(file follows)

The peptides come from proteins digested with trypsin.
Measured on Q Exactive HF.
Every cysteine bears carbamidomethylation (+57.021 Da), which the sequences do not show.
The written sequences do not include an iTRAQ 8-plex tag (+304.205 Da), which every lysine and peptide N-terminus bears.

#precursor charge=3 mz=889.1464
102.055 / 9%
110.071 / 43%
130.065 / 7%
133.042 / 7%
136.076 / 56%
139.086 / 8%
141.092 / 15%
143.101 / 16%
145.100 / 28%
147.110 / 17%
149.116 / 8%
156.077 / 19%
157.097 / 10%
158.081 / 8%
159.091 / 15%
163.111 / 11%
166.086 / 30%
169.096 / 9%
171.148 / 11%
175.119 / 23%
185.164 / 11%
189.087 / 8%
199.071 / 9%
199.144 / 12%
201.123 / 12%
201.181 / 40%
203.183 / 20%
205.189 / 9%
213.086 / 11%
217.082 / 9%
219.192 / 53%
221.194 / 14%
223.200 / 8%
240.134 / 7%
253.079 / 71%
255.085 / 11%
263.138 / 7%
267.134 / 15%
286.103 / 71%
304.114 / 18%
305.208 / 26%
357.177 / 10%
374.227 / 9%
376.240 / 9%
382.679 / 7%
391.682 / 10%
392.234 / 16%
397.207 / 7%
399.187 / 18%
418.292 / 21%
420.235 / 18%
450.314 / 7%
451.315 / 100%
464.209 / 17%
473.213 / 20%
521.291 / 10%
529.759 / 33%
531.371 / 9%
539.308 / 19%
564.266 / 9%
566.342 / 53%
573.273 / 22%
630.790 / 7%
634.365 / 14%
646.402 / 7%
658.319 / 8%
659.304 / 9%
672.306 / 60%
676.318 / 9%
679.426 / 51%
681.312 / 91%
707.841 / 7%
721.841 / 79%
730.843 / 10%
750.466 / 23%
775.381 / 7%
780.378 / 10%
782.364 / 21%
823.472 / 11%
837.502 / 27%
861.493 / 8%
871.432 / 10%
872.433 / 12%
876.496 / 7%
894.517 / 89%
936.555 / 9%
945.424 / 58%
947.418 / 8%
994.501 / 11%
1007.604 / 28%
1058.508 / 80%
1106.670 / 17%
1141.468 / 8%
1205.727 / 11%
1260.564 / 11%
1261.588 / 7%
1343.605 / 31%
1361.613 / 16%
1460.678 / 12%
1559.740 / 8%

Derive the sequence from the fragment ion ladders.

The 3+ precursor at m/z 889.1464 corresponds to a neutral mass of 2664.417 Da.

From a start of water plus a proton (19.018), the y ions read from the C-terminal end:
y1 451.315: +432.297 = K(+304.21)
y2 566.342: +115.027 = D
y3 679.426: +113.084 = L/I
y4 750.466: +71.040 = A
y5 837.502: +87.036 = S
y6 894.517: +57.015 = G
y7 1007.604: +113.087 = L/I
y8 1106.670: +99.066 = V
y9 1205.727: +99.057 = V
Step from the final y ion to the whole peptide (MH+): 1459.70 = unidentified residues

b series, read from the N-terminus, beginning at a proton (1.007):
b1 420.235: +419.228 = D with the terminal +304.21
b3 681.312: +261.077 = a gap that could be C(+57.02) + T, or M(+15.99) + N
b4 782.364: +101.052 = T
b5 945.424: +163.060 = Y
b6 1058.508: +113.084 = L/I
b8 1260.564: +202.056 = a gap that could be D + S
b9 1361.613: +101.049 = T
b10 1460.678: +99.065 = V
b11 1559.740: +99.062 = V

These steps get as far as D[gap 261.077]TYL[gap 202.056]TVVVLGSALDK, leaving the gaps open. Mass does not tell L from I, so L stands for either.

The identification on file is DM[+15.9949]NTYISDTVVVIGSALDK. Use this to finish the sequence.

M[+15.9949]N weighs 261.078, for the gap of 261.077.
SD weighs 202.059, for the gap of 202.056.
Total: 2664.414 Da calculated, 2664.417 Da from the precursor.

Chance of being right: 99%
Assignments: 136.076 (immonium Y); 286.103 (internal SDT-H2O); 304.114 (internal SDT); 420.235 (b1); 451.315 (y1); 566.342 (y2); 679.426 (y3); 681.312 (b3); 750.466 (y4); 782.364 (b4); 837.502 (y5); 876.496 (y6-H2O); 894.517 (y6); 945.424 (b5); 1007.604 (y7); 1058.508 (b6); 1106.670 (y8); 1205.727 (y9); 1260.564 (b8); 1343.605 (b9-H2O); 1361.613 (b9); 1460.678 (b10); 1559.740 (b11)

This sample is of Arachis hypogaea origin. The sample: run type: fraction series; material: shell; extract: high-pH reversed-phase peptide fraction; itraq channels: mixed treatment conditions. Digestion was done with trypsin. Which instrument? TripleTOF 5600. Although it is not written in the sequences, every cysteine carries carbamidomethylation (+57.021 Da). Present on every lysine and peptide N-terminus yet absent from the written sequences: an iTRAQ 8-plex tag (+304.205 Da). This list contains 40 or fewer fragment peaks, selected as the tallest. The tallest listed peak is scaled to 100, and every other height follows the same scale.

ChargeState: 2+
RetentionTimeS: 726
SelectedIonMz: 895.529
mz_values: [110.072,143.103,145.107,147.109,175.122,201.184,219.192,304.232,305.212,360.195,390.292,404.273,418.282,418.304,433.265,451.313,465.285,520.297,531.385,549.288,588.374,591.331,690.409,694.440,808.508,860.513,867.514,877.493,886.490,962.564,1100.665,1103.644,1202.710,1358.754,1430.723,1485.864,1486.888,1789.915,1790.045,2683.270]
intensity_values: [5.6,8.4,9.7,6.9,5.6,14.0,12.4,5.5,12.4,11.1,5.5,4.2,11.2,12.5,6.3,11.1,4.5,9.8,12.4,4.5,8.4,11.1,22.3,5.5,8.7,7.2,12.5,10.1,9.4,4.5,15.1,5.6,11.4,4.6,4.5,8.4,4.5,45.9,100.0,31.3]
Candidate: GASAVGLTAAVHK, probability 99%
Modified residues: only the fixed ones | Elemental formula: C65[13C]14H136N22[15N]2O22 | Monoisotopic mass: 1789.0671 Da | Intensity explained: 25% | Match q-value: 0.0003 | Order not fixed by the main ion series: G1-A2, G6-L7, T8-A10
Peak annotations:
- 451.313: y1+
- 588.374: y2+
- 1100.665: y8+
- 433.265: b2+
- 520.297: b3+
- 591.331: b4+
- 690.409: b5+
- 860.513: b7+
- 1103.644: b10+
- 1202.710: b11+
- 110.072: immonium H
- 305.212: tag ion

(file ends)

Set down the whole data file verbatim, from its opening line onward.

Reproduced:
The peptides come from proteins digested with trypsin.
Measured on Q Exactive HF.
Every cysteine bears carbamidomethylation (+57.021 Da), which the sequences do not show.
The written sequences do not include an iTRAQ 8-plex tag (+304.205 Da), which every lysine and peptide N-terminus bears.

#precursor charge=3 mz=889.1464
102.055 / 9%
110.071 / 43%
130.065 / 7%
133.042 / 7%
136.076 / 56%
139.086 / 8%
141.092 / 15%
143.101 / 16%
145.100 / 28%
147.110 / 17%
149.116 / 8%
156.077 / 19%
157.097 / 10%
158.081 / 8%
159.091 / 15%
163.111 / 11%
166.086 / 30%
169.096 / 9%
171.148 / 11%
175.119 / 23%
185.164 / 11%
189.087 / 8%
199.071 / 9%
199.144 / 12%
201.123 / 12%
201.181 / 40%
203.183 / 20%
205.189 / 9%
213.086 / 11%
217.082 / 9%
219.192 / 53%
221.194 / 14%
223.200 / 8%
240.134 / 7%
253.079 / 71%
255.085 / 11%
263.138 / 7%
267.134 / 15%
286.103 / 71%
304.114 / 18%
305.208 / 26%
357.177 / 10%
374.227 / 9%
376.240 / 9%
382.679 / 7%
391.682 / 10%
392.234 / 16%
397.207 / 7%
399.187 / 18%
418.292 / 21%
420.235 / 18%
450.314 / 7%
451.315 / 100%
464.209 / 17%
473.213 / 20%
521.291 / 10%
529.759 / 33%
531.371 / 9%
539.308 / 19%
564.266 / 9%
566.342 / 53%
573.273 / 22%
630.790 / 7%
634.365 / 14%
646.402 / 7%
658.319 / 8%
659.304 / 9%
672.306 / 60%
676.318 / 9%
679.426 / 51%
681.312 / 91%
707.841 / 7%
721.841 / 79%
730.843 / 10%
750.466 / 23%
775.381 / 7%
780.378 / 10%
782.364 / 21%
823.472 / 11%
837.502 / 27%
861.493 / 8%
871.432 / 10%
872.433 / 12%
876.496 / 7%
894.517 / 89%
936.555 / 9%
945.424 / 58%
947.418 / 8%
994.501 / 11%
1007.604 / 28%
1058.508 / 80%
1106.670 / 17%
1141.468 / 8%
1205.727 / 11%
1260.564 / 11%
1261.588 / 7%
1343.605 / 31%
1361.613 / 16%
1460.678 / 12%
1559.740 / 8%

Derive the sequence from the fragment ion ladders.

The 3+ precursor at m/z 889.1464 corresponds to a neutral mass of 2664.417 Da.

From a start of water plus a proton (19.018), the y ions read from the C-terminal end:
y1 451.315: +432.297 = K(+304.21)
y2 566.342: +115.027 = D
y3 679.426: +113.084 = L/I
y4 750.466: +71.040 = A
y5 837.502: +87.036 = S
y6 894.517: +57.015 = G
y7 1007.604: +113.087 = L/I
y8 1106.670: +99.066 = V
y9 1205.727: +99.057 = V
Step from the final y ion to the whole peptide (MH+): 1459.70 = unidentified residues

b series, read from the N-terminus, beginning at a proton (1.007):
b1 420.235: +419.228 = D with the terminal +304.21
b3 681.312: +261.077 = a gap that could be C(+57.02) + T, or M(+15.99) + N
b4 782.364: +101.052 = T
b5 945.424: +163.060 = Y
b6 1058.508: +113.084 = L/I
b8 1260.564: +202.056 = a gap that could be D + S
b9 1361.613: +101.049 = T
b10 1460.678: +99.065 = V
b11 1559.740: +99.062 = V

These steps get as far as D[gap 261.077]TYL[gap 202.056]TVVVLGSALDK, leaving the gaps open. Mass does not tell L from I, so L stands for either.

The identification on file is DM[+15.9949]NTYISDTVVVIGSALDK. Use this to finish the sequence.

M[+15.9949]N weighs 261.078, for the gap of 261.077.
SD weighs 202.059, for the gap of 202.056.
Total: 2664.414 Da calculated, 2664.417 Da from the precursor.

Chance of being right: 99%
Assignments: 136.076 (immonium Y); 286.103 (internal SDT-H2O); 304.114 (internal SDT); 420.235 (b1); 451.315 (y1); 566.342 (y2); 679.426 (y3); 681.312 (b3); 750.466 (y4); 782.364 (b4); 837.502 (y5); 876.496 (y6-H2O); 894.517 (y6); 945.424 (b5); 1007.604 (y7); 1058.508 (b6); 1106.670 (y8); 1205.727 (y9); 1260.564 (b8); 1343.605 (b9-H2O); 1361.613 (b9); 1460.678 (b10); 1559.740 (b11)

This sample is of Arachis hypogaea origin. The sample: run type: fraction series; material: shell; extract: high-pH reversed-phase peptide fraction; itraq channels: mixed treatment conditions. Digestion was done with trypsin. Which instrument? TripleTOF 5600. Although it is not written in the sequences, every cysteine carries carbamidomethylation (+57.021 Da). Present on every lysine and peptide N-terminus yet absent from the written sequences: an iTRAQ 8-plex tag (+304.205 Da). This list contains 40 or fewer fragment peaks, selected as the tallest. The tallest listed peak is scaled to 100, and every other height follows the same scale.

ChargeState: 2+
RetentionTimeS: 726
SelectedIonMz: 895.529
mz_values: [110.072,143.103,145.107,147.109,175.122,201.184,219.192,304.232,305.212,360.195,390.292,404.273,418.282,418.304,433.265,451.313,465.285,520.297,531.385,549.288,588.374,591.331,690.409,694.440,808.508,860.513,867.514,877.493,886.490,962.564,1100.665,1103.644,1202.710,1358.754,1430.723,1485.864,1486.888,1789.915,1790.045,2683.270]
intensity_values: [5.6,8.4,9.7,6.9,5.6,14.0,12.4,5.5,12.4,11.1,5.5,4.2,11.2,12.5,6.3,11.1,4.5,9.8,12.4,4.5,8.4,11.1,22.3,5.5,8.7,7.2,12.5,10.1,9.4,4.5,15.1,5.6,11.4,4.6,4.5,8.4,4.5,45.9,100.0,31.3]
Candidate: GASAVGLTAAVHK, probability 99%
Modified residues: only the fixed ones | Elemental formula: C65[13C]14H136N22[15N]2O22 | Monoisotopic mass: 1789.0671 Da | Intensity explained: 25% | Match q-value: 0.0003 | Order not fixed by the main ion series: G1-A2, G6-L7, T8-A10
Peak annotations:
- 451.313: y1+
- 588.374: y2+
- 1100.665: y8+
- 433.265: b2+
- 520.297: b3+
- 591.331: b4+
- 690.409: b5+
- 860.513: b7+
- 1103.644: b10+
- 1202.710: b11+
- 110.072: immonium H
- 305.212: tag ion